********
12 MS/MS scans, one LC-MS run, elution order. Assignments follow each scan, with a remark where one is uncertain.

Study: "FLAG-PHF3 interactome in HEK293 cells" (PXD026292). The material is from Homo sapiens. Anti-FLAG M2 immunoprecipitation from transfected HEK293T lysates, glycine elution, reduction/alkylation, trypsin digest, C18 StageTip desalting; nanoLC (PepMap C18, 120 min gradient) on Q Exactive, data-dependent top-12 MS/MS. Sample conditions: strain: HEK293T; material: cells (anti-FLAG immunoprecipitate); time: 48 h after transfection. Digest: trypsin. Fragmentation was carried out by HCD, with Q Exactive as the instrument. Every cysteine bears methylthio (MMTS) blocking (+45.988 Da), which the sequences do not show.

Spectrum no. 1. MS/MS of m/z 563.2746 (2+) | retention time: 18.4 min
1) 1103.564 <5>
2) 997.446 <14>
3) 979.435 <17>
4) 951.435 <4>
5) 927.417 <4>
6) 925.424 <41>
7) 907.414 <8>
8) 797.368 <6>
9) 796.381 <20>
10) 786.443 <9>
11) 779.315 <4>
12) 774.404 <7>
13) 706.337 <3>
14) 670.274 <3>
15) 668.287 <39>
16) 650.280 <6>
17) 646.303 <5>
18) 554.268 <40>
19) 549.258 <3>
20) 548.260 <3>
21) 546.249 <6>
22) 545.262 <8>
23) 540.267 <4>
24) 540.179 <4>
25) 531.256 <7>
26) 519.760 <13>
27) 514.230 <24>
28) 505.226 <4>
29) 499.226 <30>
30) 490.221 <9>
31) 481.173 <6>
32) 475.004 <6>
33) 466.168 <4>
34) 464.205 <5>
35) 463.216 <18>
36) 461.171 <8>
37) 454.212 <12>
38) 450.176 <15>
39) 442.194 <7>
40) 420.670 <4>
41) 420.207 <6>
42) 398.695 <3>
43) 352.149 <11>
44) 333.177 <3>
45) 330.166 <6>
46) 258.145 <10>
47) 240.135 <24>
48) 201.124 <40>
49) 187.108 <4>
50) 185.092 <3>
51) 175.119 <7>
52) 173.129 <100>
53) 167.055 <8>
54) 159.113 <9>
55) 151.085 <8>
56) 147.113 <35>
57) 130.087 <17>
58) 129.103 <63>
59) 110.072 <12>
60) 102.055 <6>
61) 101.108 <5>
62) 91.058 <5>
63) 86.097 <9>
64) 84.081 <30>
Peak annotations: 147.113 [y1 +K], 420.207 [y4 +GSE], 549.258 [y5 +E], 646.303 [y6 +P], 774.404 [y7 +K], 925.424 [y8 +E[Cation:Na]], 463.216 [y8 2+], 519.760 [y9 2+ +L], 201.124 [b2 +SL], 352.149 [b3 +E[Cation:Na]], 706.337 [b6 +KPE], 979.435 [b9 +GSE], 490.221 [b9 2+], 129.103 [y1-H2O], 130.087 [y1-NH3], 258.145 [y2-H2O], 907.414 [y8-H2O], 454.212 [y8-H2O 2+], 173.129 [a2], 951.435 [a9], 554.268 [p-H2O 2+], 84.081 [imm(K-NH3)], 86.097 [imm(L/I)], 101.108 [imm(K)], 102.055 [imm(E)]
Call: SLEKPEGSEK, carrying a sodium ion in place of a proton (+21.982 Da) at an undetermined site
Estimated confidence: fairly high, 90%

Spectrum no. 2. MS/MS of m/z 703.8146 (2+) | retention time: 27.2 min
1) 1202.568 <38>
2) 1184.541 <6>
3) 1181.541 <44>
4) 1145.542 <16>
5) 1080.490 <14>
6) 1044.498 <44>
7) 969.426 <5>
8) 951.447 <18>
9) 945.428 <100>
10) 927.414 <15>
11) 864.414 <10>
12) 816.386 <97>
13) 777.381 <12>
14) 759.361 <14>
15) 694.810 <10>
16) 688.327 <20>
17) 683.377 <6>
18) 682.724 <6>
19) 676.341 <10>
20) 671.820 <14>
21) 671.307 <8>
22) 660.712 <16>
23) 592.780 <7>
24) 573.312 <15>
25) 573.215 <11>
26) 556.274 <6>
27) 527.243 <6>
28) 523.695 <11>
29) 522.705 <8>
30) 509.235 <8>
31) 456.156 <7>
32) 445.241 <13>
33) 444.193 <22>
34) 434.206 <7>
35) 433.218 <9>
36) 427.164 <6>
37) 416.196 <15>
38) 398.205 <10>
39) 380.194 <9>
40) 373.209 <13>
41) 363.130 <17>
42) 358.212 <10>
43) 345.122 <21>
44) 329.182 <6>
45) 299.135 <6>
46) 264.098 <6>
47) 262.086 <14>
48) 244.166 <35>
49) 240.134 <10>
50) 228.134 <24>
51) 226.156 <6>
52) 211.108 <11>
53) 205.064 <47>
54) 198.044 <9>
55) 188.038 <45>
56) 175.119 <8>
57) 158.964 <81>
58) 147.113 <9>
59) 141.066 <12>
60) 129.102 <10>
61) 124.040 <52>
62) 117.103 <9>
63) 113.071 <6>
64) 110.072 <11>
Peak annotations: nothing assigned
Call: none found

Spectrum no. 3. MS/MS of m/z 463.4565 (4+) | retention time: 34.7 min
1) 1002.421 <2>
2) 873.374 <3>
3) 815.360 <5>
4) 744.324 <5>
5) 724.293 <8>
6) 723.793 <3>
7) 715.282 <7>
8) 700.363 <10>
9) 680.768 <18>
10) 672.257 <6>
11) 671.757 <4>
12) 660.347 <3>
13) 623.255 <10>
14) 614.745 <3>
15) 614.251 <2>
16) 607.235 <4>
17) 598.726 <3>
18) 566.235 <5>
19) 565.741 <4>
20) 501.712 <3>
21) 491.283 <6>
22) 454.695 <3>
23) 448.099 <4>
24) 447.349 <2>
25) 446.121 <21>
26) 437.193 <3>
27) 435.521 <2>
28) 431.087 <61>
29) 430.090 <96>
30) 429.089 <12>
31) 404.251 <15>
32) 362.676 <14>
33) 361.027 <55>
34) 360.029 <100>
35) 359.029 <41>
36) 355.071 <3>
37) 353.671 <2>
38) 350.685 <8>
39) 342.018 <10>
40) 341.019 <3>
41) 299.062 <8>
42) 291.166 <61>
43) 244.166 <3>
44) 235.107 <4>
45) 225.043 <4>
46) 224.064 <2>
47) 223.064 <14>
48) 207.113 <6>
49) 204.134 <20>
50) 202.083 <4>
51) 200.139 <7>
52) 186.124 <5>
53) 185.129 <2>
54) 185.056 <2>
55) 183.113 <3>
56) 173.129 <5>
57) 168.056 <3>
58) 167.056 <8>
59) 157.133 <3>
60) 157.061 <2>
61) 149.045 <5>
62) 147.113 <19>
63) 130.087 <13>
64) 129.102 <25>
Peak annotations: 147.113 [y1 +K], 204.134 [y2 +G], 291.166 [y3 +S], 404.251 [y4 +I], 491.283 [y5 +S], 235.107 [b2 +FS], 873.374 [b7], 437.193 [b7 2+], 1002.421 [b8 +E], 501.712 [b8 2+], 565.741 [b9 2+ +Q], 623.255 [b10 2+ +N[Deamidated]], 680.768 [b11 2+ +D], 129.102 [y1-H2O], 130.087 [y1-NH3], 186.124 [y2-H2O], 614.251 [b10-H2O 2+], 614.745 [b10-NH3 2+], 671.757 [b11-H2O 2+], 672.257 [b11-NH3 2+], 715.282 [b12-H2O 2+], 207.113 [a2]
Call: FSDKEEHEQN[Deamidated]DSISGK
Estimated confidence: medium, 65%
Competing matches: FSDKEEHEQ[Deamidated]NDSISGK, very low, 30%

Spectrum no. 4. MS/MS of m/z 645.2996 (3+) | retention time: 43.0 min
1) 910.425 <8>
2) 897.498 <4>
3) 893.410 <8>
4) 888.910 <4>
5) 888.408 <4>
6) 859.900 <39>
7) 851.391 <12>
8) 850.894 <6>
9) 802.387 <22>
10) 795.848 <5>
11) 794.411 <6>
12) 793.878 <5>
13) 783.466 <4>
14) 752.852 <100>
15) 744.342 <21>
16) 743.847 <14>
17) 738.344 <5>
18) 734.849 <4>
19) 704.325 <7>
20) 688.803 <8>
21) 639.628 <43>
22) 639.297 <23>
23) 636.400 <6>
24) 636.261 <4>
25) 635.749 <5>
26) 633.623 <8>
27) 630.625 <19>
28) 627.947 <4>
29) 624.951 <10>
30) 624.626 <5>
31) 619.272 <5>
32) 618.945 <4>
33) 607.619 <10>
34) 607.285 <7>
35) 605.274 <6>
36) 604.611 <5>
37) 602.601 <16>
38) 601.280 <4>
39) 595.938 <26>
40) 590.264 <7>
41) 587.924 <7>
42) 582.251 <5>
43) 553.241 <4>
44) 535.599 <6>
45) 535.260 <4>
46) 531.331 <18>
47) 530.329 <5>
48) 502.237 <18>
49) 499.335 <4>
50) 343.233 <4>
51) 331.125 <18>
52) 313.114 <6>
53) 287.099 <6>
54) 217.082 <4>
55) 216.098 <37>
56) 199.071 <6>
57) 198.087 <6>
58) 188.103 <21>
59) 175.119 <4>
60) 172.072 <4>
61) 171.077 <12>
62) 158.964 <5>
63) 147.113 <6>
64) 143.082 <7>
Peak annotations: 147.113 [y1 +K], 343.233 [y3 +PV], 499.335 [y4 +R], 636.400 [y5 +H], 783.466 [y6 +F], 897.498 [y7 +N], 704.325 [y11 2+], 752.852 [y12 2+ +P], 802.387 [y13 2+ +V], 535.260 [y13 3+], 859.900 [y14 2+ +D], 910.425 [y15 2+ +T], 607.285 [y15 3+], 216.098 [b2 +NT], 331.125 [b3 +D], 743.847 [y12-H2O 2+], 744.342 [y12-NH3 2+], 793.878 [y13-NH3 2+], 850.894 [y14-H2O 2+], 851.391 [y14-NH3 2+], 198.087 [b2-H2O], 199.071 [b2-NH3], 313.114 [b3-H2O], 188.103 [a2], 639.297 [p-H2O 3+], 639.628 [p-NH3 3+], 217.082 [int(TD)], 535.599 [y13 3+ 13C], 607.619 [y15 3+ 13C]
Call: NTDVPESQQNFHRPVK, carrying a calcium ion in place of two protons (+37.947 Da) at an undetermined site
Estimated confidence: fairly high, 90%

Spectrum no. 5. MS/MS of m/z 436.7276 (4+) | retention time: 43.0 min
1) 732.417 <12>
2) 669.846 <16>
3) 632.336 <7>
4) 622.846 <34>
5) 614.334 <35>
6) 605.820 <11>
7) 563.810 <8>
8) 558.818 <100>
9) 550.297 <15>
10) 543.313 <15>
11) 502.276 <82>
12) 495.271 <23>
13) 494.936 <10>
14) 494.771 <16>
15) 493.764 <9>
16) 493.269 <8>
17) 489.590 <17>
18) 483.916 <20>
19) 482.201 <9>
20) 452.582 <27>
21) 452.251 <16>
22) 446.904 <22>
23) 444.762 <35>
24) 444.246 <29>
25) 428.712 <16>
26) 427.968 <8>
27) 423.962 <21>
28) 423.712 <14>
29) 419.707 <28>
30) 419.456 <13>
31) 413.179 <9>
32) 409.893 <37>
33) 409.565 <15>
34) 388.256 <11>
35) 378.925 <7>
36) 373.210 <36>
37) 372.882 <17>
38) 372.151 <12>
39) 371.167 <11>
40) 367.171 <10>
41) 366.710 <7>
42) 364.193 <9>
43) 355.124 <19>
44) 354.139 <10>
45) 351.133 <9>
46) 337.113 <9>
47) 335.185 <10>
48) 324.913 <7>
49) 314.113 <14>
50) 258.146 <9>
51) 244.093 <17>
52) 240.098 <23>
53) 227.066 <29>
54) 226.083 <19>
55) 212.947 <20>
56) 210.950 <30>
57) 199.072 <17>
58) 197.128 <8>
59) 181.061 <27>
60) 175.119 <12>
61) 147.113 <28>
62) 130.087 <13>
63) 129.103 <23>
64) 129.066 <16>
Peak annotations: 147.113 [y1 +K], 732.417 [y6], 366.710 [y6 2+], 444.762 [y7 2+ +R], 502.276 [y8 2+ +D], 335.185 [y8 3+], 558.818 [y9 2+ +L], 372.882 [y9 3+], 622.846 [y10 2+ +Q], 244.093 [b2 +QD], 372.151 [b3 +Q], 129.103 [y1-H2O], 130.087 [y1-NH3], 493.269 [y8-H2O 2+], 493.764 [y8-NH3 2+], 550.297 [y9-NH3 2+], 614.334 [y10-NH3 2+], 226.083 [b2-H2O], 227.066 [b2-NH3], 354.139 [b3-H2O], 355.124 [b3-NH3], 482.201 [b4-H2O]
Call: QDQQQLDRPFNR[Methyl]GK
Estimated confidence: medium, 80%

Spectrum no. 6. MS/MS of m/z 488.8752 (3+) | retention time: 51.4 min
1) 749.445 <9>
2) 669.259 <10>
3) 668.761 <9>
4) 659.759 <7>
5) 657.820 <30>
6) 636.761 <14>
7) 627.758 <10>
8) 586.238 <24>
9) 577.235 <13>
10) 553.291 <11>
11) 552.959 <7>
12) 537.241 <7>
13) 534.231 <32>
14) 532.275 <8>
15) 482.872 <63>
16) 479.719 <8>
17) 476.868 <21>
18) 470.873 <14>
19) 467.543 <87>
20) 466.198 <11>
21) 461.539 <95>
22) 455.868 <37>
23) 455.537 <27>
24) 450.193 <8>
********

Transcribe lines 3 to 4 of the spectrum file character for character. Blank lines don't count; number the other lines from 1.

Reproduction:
Spectrum no. 1. MS/MS of m/z 563.2746 (2+) | retention time: 18.4 min
1) 1103.564 <5>